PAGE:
The Meg has officially crossed the $300 million mark at the international box office, definitively proving once and for all that the formula of Jason Statham plus a dinosaur shark equals money. Director Jon Turteltaub‘s film ruled the domestic box office when it opened—before it was de-throned by fellow Warner Bros. project Crazy Rich Asians—but has since settled in as a smash hit in China, where it has earned $117.2 million since its debut.
The Meg‘s worldwide success doubles as an interesting what-could-have-been story. By all accounts, both the film’s star and director originally envisioned The Meg as a much bloodier, much darker R-rated film before settling on a slightly tamer end result. When Collider spoke to Statham, the action star admitted he thought he was signing up for an all-out bloodbath:
I’m just saying it was radically different. I guess in some ways your imagination and your own perception of what it’s going to be is its worst enemy. Just because you should always try and not narrow that down and imagine what you want it to be and just go for the ride. John’s interpretation of this is a fun end of summer [movie]. It’s full of humor. It’s a little bit more directed to a different taste of what my own is in terms of I like more gory adult stuff. I’m a lot older but I can’t speak for what this film could possibly speak to a younger audience.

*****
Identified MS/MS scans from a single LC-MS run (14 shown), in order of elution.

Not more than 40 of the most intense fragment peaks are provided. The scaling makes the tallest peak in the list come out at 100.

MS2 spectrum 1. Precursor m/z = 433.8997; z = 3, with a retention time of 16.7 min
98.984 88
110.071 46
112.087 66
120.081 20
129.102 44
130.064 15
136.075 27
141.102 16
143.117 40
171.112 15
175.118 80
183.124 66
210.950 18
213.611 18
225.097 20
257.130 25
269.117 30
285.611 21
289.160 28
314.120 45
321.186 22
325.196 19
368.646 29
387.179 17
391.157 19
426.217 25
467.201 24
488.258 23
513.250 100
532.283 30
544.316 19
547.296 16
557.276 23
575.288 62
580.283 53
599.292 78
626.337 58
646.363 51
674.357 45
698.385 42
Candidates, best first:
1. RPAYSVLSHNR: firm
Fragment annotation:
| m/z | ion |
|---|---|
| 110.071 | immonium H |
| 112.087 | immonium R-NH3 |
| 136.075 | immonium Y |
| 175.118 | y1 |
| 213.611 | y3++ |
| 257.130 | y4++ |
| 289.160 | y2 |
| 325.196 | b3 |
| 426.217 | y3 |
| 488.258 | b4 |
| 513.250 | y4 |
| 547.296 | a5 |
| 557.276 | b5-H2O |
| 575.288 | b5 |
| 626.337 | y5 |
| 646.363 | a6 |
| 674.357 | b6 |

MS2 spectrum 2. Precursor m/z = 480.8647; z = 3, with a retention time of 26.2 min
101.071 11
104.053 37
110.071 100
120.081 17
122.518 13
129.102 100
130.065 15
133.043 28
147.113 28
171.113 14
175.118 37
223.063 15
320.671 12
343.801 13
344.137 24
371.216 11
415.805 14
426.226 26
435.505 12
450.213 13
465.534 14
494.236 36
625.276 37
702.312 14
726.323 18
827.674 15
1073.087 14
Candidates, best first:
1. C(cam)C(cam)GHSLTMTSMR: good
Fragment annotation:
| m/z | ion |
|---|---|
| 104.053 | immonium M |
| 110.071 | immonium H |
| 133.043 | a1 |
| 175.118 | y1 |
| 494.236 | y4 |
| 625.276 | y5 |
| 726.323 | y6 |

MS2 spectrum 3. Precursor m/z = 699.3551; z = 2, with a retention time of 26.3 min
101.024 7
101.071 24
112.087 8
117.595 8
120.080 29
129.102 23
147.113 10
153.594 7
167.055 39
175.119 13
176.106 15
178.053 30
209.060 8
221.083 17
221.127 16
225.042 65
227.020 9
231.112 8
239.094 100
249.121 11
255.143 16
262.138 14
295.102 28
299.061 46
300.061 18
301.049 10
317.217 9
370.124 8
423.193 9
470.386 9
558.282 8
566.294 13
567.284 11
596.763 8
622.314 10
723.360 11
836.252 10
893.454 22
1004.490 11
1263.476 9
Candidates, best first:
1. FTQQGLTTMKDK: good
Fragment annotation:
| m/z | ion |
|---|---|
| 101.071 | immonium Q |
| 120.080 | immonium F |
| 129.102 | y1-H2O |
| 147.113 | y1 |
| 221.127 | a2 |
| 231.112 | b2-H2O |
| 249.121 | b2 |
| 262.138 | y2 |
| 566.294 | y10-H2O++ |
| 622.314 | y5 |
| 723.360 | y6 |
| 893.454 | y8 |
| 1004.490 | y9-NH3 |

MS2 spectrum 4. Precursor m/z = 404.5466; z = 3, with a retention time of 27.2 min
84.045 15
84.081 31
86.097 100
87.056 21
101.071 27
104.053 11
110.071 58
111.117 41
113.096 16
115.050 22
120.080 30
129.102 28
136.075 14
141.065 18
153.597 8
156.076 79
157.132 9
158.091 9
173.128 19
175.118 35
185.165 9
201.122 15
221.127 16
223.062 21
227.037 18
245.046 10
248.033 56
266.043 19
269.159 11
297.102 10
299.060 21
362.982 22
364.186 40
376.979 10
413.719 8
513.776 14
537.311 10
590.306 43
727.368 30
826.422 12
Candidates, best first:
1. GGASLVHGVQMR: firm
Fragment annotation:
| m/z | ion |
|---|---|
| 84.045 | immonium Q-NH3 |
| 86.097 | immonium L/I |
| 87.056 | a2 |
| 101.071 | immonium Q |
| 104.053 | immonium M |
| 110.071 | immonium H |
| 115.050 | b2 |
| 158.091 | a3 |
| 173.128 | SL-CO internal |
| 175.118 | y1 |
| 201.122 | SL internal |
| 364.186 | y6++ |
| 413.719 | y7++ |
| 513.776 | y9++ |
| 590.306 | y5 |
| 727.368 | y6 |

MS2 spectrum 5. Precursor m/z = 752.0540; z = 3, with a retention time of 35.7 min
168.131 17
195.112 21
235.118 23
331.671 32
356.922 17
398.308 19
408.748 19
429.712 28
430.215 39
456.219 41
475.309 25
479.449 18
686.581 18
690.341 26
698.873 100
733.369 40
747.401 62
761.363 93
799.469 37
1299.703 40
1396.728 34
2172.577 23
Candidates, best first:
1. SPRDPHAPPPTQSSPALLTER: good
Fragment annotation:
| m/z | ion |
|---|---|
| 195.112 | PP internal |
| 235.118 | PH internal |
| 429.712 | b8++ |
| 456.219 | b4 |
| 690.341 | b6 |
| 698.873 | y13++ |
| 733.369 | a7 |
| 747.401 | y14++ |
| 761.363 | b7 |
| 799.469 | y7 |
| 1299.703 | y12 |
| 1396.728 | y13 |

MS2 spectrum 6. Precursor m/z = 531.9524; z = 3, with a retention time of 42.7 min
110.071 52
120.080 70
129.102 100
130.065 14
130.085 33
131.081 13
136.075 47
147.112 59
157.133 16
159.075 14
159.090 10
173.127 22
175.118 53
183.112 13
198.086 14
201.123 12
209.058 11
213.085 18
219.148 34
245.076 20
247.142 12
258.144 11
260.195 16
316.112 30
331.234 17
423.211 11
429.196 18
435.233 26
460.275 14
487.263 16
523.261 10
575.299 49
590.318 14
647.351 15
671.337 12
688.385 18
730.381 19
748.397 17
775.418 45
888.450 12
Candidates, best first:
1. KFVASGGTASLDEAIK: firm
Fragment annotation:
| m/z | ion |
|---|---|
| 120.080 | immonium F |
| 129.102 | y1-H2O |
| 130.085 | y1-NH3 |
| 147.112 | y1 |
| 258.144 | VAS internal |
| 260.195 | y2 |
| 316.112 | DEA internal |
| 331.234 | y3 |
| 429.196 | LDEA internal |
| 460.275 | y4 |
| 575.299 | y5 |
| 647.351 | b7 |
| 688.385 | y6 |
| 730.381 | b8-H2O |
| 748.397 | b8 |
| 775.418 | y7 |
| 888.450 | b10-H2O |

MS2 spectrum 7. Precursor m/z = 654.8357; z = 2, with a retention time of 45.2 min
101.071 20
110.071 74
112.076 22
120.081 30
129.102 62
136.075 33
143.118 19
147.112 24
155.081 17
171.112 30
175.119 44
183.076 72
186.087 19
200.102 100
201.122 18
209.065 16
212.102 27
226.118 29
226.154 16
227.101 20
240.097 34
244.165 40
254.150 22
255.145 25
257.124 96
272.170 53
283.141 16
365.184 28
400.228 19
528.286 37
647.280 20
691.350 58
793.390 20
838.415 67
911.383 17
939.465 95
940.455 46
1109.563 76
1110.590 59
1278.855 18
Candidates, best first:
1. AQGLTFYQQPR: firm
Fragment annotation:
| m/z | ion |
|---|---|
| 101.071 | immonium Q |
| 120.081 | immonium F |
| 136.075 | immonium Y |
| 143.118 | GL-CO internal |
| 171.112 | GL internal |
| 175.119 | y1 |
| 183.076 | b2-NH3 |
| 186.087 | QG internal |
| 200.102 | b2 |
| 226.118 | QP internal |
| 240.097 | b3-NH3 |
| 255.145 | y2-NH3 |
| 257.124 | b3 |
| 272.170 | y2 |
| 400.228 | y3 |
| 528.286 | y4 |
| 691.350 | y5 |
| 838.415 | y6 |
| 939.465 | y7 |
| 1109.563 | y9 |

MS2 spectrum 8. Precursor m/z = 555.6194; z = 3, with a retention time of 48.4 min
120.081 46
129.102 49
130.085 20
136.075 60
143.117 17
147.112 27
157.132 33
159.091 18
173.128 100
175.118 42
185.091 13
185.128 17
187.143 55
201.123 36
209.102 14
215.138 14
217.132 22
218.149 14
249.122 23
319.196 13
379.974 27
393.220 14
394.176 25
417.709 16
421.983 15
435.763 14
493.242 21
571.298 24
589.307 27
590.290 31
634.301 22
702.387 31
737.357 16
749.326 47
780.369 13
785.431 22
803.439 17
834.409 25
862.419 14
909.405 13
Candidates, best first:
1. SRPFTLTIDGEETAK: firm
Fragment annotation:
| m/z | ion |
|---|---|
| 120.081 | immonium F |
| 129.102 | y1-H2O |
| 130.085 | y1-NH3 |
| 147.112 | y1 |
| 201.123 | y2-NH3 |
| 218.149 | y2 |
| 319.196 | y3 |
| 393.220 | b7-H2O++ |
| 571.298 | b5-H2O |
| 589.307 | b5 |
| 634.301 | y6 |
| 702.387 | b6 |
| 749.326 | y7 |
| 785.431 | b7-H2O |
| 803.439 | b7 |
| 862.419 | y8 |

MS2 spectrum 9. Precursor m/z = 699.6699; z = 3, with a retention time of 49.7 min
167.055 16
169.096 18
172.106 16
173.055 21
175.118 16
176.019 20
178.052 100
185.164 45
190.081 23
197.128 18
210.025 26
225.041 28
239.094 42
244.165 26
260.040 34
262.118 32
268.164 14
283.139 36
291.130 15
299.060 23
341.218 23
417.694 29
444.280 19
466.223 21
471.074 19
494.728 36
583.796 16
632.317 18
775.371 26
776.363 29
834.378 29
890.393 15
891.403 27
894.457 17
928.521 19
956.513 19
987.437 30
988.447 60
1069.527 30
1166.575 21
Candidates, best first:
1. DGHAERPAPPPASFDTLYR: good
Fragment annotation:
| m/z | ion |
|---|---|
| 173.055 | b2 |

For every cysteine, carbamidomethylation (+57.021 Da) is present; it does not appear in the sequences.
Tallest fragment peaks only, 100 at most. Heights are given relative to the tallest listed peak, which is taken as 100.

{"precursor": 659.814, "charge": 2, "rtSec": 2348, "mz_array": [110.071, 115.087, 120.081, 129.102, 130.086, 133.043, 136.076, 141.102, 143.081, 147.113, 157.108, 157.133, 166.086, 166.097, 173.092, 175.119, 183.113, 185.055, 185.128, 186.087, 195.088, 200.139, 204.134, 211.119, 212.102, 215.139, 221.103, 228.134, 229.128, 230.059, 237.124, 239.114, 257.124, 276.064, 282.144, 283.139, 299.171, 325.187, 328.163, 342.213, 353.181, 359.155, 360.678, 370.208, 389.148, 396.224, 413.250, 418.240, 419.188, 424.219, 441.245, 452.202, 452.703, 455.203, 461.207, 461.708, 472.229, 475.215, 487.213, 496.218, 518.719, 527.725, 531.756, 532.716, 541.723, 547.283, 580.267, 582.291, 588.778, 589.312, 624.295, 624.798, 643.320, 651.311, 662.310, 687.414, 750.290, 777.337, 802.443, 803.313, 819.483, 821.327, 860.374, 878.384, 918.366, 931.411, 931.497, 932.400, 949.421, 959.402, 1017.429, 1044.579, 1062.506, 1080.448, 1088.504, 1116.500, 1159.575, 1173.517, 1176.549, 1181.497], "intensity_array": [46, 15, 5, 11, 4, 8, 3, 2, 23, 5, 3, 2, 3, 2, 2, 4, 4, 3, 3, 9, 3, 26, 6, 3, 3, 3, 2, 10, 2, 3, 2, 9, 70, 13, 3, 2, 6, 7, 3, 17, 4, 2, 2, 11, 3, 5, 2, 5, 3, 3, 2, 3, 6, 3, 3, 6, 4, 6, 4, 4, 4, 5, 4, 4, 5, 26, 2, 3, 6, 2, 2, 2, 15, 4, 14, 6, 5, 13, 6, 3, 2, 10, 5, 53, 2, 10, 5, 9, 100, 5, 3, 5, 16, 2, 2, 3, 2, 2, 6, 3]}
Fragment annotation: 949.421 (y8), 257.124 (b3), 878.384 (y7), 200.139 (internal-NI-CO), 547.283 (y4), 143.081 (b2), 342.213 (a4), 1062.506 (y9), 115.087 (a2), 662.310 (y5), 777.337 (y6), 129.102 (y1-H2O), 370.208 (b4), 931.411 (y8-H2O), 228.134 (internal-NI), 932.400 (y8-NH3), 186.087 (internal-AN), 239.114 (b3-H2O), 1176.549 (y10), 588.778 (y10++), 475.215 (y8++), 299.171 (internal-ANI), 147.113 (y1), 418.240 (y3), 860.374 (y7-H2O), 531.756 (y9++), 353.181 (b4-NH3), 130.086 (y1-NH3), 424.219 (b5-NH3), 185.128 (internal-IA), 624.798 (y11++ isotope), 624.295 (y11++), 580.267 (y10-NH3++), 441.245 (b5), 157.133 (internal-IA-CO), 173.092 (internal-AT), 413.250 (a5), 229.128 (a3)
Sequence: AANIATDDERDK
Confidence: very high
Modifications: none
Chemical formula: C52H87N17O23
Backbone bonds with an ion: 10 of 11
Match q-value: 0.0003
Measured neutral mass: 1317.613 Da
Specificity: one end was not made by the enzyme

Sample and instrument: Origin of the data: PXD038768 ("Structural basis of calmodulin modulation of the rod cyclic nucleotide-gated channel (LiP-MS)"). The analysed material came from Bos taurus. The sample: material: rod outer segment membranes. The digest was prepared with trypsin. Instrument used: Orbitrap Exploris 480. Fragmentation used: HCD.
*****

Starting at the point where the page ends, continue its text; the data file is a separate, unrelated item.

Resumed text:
You almost have to wonder whether an R-rated limb-chomper could have reached the financial heights of this more family-friendly popcorn flick. (Although, as the Deadpool films have taught us, an R-rating isn’t even close to an automatic box office death knell). As things stand now, the world has a perfectly fine, if a bit toothless film in which Jason Statham has personal beef with a massive prehistoric shark, and that, friends, is a good thing.